Donofrio said that brewing and fermentation, just like a process such as making ice cream, is based in science. “Regardless of how you feel about beer, it is a biological and scientific process. It’s also a little bit of an art form getting it right. There’s a lot that goes into it and a lot of thought behind it. It’s not for the purpose of swilling beer. That is not at all where we’re going with this,” said Donofrio.
Donofrio said that because there is the capability for UD to make products like ice cream, there is no reason not to produce fermented products such as cheese and beer, as well.
Hoover echoed these sentiments, saying that while it’s easy enough to brew beer and make cheese as a hobby, they are hoping to expand the class to have a laboratory element in which they can teach how to produce fermented products so they have commercial relevance. Hoover also pointed out that there are universities such as Oregon State that offer a fermentation science program.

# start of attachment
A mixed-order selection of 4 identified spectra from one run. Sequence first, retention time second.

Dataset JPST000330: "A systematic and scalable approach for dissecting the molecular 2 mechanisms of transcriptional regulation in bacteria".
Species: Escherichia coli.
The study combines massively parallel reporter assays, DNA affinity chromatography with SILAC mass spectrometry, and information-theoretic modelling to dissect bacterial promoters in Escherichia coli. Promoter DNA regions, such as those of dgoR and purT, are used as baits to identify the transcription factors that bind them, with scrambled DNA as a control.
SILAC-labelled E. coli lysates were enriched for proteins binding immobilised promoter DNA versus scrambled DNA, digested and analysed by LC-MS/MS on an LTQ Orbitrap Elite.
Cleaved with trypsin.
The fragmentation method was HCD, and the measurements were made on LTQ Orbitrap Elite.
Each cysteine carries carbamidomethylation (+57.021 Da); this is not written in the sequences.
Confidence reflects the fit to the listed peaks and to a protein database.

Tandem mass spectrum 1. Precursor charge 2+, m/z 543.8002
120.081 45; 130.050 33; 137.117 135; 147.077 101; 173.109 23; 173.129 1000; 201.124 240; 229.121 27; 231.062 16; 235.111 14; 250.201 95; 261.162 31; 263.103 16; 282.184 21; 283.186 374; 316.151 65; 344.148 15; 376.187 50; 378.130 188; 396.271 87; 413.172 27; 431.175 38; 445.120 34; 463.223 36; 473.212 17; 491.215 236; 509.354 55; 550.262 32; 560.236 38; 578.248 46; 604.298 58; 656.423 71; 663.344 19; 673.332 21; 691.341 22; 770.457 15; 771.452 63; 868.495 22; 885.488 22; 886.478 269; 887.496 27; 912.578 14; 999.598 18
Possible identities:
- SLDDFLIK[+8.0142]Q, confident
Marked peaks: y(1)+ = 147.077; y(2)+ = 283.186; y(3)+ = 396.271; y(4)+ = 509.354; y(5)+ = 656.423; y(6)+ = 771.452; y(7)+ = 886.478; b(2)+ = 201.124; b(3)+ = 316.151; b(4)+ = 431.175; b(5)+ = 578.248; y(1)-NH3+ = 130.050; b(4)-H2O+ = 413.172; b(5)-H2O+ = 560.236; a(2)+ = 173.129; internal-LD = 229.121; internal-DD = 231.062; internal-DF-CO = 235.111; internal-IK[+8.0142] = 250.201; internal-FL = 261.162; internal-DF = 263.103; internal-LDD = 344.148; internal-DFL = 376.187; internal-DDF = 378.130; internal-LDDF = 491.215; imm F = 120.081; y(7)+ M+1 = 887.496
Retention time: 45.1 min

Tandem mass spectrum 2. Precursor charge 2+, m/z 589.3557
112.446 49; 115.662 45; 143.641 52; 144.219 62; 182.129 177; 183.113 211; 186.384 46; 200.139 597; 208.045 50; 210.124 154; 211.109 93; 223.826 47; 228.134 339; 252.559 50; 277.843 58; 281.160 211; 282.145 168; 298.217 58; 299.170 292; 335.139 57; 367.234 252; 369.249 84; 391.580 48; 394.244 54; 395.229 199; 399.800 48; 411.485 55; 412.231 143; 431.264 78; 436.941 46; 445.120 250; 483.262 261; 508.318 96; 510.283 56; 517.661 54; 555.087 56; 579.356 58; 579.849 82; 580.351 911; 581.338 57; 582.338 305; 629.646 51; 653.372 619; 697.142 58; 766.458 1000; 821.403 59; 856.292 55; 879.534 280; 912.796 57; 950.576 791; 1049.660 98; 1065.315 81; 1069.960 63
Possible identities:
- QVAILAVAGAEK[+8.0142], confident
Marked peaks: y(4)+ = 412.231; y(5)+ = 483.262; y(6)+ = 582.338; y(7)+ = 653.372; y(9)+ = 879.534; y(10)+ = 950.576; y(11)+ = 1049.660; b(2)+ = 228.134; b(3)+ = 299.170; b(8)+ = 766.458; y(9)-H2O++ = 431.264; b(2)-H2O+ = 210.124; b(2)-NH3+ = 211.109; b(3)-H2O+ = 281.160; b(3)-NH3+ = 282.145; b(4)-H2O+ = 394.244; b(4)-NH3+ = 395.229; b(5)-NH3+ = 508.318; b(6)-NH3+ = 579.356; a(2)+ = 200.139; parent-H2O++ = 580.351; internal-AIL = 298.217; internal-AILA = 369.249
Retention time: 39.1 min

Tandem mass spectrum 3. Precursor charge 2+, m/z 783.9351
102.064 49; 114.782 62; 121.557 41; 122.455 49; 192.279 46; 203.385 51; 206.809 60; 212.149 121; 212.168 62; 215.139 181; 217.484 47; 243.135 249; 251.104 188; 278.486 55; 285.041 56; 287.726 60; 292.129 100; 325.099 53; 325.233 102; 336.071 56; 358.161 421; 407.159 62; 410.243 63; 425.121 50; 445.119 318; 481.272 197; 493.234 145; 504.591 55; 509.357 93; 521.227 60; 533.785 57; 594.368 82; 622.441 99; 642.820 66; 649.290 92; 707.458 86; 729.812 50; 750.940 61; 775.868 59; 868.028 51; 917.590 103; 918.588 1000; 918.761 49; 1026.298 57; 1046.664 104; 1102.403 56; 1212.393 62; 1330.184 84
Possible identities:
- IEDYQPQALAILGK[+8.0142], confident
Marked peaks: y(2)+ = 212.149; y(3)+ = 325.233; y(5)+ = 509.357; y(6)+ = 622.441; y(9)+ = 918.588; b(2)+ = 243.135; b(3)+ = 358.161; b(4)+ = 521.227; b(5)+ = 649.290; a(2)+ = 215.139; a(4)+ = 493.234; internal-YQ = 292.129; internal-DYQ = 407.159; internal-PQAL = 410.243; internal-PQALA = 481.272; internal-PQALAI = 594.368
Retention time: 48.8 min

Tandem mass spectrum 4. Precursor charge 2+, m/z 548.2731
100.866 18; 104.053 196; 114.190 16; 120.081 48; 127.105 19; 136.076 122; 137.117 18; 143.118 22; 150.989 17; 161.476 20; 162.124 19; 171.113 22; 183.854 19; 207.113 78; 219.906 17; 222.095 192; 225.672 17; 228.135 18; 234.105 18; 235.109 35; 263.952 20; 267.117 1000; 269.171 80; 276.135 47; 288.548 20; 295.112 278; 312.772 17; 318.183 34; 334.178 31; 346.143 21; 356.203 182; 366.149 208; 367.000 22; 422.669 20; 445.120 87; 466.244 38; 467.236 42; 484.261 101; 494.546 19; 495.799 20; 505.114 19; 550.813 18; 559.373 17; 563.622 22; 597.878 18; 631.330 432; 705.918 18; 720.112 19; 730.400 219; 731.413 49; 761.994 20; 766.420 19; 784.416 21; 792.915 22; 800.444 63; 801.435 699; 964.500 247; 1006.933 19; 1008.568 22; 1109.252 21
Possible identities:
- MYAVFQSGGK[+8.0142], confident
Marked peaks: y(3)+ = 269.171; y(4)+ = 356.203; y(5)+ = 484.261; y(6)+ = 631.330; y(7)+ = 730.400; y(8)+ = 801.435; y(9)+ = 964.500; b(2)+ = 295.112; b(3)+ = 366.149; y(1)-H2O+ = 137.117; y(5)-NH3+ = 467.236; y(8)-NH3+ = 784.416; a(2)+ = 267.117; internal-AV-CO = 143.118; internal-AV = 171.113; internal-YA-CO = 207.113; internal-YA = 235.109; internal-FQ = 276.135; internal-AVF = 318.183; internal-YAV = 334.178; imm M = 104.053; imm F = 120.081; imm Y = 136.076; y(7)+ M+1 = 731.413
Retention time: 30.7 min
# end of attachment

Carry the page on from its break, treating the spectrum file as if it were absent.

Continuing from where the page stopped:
“Brewing is a job – it’s not just consumption, it is a profession,” said Hoover. “Beer is a product and food science majors produce it, so we want to be able to handle that if it’s worthwhile, and it definitely seems worthwhile.”
One thing that is for sure is that the creation of beer and fermented products — whether on the commercial scale or at home — isn’t going away in Delaware or any other place anytime soon.
“Home and craft brewing is a trend. In 2012, something like over 300 craft breweries popped up in this country, and there is still room to grow, believe it or not. There are a bunch of craft breweries in our state alone — Twin Lakes Brewing Co, 16 Mile Brewery, Iron Hill, Dogfish Head, Fordham and Dominion, just to name a very few,” said Donofrio.
This article can also be viewed on UDaily.
Article by Adam Thomas
Photos by Lindsay Yeager